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USF plan gives autonomy to Pinellas branch

The proposal provides branch independence without severing ties. Sen. Don Sullivan so far is silent on the measure.

State Sen. Don Sullivan remains committed to an independent university for Pinellas County and has yet to assess USF President Judy Genshaft's plan to make USF-St. Petersburg more autonomous but still part of the university.

"I firmly believe in a separate, accredited institution in control of its own destiny," Sullivan told a breakfast meeting of the St. Petersburg Area Chamber of Commerce.

"What name you give it, I don't care. That's my vision, and I am sticking to it," Sullivan said. A Republican from Seminole, he introduced a bill in the most recentlegislative session that would have cut the St. Petersburg campus out of the USF system. The bill failed.

Sullivan said limits on enrollment at the main USF campus in Tampa obviously would lead to growth on branch campuses. He also said Florida has one of the lowest numbers of high school students going to get baccalaureate degrees in all the Southern states.

Sullivan said adequate access to four-year campuses needs to be improved.

"The state university system has to make basic changes so all people in various communities have an opportunity to get a baccalaureate degree," Sullivan said.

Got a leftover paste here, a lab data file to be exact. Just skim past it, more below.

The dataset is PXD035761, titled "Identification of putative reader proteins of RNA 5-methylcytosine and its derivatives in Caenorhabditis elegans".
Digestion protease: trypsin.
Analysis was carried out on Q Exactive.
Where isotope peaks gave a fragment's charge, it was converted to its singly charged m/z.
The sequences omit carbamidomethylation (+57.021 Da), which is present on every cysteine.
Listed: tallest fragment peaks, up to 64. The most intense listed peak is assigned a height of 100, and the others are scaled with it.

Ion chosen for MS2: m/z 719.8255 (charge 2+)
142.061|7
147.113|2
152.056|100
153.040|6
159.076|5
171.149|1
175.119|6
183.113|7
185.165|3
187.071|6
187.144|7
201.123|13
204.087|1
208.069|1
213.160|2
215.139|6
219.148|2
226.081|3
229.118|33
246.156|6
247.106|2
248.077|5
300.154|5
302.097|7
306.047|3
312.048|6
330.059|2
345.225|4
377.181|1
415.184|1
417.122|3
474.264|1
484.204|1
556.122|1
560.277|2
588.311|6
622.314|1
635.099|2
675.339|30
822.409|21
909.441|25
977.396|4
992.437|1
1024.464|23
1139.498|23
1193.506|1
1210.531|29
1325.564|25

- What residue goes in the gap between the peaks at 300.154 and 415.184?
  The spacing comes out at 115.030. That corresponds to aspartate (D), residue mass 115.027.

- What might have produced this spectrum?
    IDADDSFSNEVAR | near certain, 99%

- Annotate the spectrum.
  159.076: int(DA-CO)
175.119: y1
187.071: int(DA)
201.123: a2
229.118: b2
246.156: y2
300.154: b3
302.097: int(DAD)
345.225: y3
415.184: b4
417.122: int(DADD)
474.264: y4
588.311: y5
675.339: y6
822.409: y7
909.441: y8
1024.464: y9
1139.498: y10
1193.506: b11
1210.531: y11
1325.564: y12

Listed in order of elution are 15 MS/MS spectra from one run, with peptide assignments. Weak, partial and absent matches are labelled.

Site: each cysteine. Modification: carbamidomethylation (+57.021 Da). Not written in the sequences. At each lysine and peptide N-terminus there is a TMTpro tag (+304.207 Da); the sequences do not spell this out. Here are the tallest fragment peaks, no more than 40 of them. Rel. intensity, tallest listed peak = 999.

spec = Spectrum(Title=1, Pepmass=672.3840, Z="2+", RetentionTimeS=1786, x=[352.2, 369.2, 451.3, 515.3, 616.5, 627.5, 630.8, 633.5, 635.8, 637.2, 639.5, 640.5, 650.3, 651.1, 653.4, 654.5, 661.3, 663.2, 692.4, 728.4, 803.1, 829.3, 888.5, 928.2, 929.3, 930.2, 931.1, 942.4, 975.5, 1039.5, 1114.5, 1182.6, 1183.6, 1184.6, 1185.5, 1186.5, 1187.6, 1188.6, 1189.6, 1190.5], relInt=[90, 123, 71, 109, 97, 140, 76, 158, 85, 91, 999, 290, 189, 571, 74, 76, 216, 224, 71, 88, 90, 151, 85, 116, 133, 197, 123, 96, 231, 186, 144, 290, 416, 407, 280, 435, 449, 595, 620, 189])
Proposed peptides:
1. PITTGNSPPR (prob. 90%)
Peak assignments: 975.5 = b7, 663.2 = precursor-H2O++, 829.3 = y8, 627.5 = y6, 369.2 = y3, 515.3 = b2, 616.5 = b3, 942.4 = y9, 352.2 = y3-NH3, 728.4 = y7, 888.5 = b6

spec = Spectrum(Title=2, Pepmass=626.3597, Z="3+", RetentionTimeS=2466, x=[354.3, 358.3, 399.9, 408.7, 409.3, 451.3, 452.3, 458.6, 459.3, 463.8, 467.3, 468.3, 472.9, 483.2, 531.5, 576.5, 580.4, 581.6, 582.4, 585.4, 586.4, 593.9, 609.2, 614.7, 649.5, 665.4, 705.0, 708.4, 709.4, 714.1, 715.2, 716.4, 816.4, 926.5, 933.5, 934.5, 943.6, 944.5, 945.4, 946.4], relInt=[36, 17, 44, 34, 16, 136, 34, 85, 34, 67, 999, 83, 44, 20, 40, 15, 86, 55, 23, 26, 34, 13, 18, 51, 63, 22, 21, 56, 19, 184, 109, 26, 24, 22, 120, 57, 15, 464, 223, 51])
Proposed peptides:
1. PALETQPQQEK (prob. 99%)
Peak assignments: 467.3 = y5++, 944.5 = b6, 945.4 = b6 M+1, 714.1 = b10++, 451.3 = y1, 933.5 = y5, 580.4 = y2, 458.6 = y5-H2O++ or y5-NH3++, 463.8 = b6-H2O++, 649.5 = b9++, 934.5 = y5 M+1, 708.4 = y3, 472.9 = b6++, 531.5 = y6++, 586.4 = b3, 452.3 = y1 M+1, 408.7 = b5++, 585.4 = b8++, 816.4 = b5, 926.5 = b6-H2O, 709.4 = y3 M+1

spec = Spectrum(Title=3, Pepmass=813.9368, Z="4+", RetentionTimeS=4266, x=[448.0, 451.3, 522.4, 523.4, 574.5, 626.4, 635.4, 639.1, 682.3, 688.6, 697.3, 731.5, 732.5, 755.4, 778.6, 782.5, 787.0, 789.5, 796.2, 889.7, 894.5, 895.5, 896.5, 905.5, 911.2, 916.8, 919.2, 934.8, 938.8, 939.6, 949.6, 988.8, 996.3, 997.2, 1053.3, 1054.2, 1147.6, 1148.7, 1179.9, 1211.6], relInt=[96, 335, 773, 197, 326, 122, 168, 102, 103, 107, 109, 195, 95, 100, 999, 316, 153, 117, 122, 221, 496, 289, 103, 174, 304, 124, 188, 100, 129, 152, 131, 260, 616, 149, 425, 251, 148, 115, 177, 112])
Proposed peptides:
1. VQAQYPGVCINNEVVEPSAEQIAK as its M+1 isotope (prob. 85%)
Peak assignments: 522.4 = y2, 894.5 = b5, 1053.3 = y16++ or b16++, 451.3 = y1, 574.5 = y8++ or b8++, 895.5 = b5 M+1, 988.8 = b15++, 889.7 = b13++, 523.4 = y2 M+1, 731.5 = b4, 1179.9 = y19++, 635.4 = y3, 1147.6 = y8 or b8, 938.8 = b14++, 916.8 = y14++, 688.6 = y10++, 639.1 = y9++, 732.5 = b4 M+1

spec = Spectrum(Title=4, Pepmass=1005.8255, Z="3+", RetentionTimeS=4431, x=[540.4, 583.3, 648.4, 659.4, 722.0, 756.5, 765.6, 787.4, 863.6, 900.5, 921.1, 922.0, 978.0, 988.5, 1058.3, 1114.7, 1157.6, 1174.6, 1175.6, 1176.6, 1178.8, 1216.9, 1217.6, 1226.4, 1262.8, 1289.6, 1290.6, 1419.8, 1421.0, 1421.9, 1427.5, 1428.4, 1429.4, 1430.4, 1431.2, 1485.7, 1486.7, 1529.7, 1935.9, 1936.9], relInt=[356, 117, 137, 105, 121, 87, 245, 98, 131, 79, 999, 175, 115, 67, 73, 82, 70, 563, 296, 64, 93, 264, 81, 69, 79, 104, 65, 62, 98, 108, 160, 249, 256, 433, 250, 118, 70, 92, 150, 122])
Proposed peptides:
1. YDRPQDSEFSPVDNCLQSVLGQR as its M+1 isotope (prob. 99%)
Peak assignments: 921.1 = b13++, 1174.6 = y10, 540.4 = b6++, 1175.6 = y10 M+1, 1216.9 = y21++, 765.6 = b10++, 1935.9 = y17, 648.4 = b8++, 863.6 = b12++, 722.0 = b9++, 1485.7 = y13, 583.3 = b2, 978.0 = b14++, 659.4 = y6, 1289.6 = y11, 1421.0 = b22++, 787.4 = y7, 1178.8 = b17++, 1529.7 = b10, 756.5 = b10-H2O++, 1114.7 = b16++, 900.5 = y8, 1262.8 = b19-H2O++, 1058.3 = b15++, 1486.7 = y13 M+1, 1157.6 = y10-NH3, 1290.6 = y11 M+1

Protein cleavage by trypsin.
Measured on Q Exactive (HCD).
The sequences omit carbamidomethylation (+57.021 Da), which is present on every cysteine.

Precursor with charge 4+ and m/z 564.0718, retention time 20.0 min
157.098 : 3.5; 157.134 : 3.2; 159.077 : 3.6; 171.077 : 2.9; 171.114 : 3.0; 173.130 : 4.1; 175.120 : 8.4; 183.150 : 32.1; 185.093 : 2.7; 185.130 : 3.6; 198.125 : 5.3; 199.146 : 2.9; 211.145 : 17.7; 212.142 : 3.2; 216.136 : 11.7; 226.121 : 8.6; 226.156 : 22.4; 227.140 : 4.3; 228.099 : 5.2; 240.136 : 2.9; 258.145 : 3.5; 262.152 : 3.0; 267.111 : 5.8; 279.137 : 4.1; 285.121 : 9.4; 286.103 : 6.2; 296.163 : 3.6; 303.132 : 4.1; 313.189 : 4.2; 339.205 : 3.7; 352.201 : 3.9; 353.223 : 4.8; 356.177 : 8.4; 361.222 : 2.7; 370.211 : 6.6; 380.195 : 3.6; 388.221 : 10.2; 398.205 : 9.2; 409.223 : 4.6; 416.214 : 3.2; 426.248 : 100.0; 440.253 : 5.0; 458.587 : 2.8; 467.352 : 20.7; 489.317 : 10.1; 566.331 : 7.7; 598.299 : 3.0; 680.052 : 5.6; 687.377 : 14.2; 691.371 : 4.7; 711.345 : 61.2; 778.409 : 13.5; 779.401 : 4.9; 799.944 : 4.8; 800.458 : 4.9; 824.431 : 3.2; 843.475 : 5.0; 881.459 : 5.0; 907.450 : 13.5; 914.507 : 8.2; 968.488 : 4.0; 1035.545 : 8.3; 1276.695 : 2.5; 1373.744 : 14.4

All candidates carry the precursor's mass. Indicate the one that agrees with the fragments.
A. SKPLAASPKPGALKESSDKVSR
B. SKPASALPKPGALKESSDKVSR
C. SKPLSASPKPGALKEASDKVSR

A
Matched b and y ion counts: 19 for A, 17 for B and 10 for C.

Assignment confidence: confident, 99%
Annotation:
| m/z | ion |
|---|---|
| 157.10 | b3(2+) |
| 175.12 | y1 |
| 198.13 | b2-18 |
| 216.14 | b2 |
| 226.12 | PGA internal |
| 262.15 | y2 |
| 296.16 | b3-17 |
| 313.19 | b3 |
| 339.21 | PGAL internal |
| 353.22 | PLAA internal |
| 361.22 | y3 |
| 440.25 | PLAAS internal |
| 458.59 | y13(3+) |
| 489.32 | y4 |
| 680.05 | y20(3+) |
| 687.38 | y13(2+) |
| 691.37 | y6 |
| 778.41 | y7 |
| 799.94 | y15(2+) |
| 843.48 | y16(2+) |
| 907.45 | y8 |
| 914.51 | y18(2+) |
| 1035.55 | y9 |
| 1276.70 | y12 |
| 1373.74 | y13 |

USF-St. Petersburg began accepting freshmen and sophomores last year and will be increasing its number of underclassmen in coming years. Freshman enrollment is limited each year as a concession to St. Petersburg Junior College and Eckerd College, both of which feared expanding the USF-St. Petersburg campus to a four-year school would cut into their enrollment numbers.

This year, USF-St. Petersburg was allowed to enroll 100 freshmen, started with 105 and now has 98, according to Dean William H. Heller.

Genshaft spoke after Sullivan, outlining a plan that would give the St. Petersburg campus more control than it now has. The campus leader would answer to the USF president.

"You would have your own college of education, your own college of business, your own college of liberal arts," she said.

Tuition collected for classes in St. Petersburg would be spent on programs in St. Petersburg. The university in St. Petersburg would be accredited separately. Faculty tenure and promotions would be handled in St. Petersburg.

She told the group the St. Petersburg campus needs to remain part of the USF system to take advantage of bulk buying power; to avoid duplication of technology, such as registering online; and to give students access to main campus programs.

Sullivan would not comment on the plan, saying he needed to see more details and to see something in writing that takes planning five to 10 years out.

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